On the eve of the start of Shrien Dewani’s murder trial, his slain wife Anni’s family expressed relief and said they hoped to finally learn the truth of how she died four years ago.
“Now that I am here all that I ask for is the full story and justice,” her father Vinod Hindocha told reporters in Cape Town.
“It is now up to the South African justice system to obtain the full story of how my little daughter died.”
Anni’s uncle Ashok Hindocha added: “We will have a great, great relief 10 o’clock tomorrow morning. Hopefully, we will get all the answers we want.”
Asked whether the family had a message for Dewani, he added: “Tell us what happened in court so that we can go on with our lives. We are not going to get Anni back, we know that, but we need to get the truth so we can go on with our lives.”
Anni Dewani was killed while on honeymoon in Cape Town in November 2010.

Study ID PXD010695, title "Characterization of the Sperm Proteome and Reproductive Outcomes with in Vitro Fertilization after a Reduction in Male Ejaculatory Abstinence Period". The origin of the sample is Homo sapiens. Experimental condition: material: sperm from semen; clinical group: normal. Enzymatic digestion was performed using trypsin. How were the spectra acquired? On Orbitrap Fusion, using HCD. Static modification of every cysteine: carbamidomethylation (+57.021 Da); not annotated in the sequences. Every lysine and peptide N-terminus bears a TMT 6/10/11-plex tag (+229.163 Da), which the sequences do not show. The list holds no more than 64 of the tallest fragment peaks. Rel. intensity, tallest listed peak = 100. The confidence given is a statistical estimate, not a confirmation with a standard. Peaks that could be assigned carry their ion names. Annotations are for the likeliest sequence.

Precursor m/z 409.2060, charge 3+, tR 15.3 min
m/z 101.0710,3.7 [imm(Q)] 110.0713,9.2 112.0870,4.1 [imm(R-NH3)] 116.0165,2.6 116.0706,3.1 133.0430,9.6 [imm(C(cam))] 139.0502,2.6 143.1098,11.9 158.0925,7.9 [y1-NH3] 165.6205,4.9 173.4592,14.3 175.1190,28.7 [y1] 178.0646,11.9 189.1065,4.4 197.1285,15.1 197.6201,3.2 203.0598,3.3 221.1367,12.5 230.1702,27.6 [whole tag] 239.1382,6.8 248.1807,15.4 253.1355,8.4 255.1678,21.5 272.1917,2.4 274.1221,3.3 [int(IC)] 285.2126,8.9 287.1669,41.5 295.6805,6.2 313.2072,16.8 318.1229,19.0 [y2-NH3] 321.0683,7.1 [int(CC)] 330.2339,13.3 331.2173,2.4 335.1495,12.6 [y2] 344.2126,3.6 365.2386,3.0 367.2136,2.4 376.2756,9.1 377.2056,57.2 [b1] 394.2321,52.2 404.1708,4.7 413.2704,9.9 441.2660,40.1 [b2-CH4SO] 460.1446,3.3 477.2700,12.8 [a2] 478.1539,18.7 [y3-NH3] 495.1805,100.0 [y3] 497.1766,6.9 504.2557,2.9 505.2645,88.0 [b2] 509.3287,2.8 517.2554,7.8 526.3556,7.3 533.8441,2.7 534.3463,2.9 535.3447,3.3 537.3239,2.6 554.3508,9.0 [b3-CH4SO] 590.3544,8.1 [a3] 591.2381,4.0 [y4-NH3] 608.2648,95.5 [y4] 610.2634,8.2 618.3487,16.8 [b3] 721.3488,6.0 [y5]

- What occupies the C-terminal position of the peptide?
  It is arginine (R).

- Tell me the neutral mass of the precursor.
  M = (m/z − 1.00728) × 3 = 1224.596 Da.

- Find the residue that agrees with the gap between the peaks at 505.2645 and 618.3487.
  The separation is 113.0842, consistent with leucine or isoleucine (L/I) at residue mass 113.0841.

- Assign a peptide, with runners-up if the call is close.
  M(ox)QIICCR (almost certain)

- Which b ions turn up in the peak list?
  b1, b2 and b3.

Her husband Shrien Dewani claims the couple were hijacked as they were being driven through Gugulethu in a minibus taxi. The State maintains he conspired with others to kill her.
The family said they had full confidence in the South African justice system, and believed officials had so far followed a “trustworthy approach” in the case.
“I am confident that South Africa will conduct a fair and open trial of Shrien Dewani,” her father said.
The family said they would make no further statement until the end of the trial out of respect for the judicial process.
Shrien Dewani’s trial begins in the Western Cape High Court on Monday. This follows a series of delays, punctuated by efforts to extradite Dewani to South Africa and claims by his defence that he was innocent, and mentally unfit to stand trial.
In mid-August, he was declared fit to stand trial after undergoing psychiatric observation.
He will remain at the Valkenberg Psychiatric Hospital for the duration of the trial.
According to an indictment previously handed to the court, Dewani is charged with conspiracy to commit kidnapping, robbery with aggravating circumstances, murder, kidnapping, and defeating the ends of justice.
He has not yet been asked to plead.
Ashok Hindocha described the long run-up to the trial and legal wrangling as “torture,” adding: “Everything has been about everything but Anni.” SAPA